The Missouri Credit Union Association was on hand to represent Missouri interests at the National Credit Union Administration’s (NCUA) Listening Session in Chicago on July 10. As predicted, the Risk-Based Capital (RBC) proposal was the main focus of the discussion for the 160 people in attendance. After initial remarks from the regulators, credit union attendees had the floor to address their concerns.
“This session provided another opportunity for credit unions to ask questions and pose concerns regarding the various aspects of the Risk-Based Capital proposal,” says John Thomas, SVP of Regulatory Compliance for the Missouri Credit Union Association (MCUA). “In particular, credit unions implored NCUA to reconsider the risk weights.”
NCUA representatives at the listening session agreed that the risk weights should be reworked.
Many attendees also requested a re-issue and new comment period after NCUA has made revisions to the proposal—as a number of significant changes are anticipated. However, NCUA Chairman Debbie Matz said that unless significant changes take place regarding the intent of the rule, NCUA will not be required to offer a second comment period under the Administrative Procedure Act.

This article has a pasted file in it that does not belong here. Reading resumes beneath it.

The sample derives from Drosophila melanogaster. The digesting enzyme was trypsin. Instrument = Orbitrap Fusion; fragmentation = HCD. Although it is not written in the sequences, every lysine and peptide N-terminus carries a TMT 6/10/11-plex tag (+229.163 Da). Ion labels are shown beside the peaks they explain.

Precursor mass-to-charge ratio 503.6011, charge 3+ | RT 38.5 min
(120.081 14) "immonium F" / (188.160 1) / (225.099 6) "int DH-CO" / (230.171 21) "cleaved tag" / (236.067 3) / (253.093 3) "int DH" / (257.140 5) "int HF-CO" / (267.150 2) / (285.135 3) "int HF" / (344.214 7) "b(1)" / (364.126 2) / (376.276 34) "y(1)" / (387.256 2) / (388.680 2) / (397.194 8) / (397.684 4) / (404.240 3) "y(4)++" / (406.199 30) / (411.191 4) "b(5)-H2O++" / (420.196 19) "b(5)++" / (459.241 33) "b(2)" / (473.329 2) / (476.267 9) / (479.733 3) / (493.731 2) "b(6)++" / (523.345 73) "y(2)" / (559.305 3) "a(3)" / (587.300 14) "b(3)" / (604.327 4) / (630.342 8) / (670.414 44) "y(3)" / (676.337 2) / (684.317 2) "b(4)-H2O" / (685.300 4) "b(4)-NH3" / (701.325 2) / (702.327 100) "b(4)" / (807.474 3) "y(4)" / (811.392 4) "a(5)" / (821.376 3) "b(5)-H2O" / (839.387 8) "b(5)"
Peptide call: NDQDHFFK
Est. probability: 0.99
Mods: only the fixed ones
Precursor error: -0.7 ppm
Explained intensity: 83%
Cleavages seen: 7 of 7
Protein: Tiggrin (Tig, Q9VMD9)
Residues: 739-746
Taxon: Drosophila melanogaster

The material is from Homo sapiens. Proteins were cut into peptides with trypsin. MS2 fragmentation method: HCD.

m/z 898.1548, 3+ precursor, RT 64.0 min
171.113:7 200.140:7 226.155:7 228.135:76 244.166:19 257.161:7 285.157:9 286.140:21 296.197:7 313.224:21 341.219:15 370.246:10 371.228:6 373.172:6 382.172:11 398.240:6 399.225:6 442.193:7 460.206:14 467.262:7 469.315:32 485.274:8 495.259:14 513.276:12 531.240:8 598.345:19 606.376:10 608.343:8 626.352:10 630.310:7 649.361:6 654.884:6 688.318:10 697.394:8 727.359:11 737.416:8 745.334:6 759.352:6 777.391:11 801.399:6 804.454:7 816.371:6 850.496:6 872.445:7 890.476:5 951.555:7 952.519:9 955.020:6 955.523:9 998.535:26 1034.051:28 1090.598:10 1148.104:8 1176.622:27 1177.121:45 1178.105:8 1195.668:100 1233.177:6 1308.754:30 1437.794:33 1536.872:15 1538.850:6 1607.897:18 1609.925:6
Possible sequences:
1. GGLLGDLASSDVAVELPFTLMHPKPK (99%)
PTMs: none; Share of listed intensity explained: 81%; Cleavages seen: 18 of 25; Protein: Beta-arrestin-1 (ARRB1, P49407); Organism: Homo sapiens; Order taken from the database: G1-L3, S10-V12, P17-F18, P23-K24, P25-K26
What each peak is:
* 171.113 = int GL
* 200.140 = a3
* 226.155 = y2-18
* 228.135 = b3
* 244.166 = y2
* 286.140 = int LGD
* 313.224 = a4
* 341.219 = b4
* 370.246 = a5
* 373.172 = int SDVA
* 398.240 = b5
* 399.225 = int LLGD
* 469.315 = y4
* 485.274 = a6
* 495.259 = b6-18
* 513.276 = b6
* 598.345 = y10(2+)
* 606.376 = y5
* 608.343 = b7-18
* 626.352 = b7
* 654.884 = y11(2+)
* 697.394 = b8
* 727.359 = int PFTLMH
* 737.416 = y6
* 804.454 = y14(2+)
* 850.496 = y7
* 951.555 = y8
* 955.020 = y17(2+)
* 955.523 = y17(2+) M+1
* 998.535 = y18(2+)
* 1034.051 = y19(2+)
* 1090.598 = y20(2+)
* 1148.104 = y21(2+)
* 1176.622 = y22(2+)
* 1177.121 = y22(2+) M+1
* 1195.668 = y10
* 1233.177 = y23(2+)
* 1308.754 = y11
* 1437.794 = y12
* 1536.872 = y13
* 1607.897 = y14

“The Risk-Based Capital proposal will become a reality, and the final regulation will be influenced by the two thousand comment letters and correspondence from members of Congress already submitted, as well as input from the three listening sessions,” says Don Cohenhour, MCUA president and CEO. “This emphasizes the importance of those comment letters from Missouri credit unions, and why MCUA worked with our Congressional delegation in sending letters addressing RBC. Thank you to 17 Missouri credit unions that wrote letters. I appreciate your efforts.”
In addition, all eight of Missouri’s U.S. House members signed a Congressional letter and U.S. Senator Roy Blunt (R) sent an individual letter expressing concerns with the RBC proposal to the NCUA.
During the listening session, attendees also asked the NCUA to extend the proposed 18-month implementation period.
“Chairman Matz confirmed that the RBC rule will include a longer implementation period than the proposed 18 months,” says Cohenour. “The NCUA and credit unions will both need additional time. The NCUA requires time to prepare for the examination of credit unions’ compliance under this act and credit unions will need this time to adjust their business plans.”
Caption: Approximately 160 representatives from credit unions and credit union leagues attended the listening session.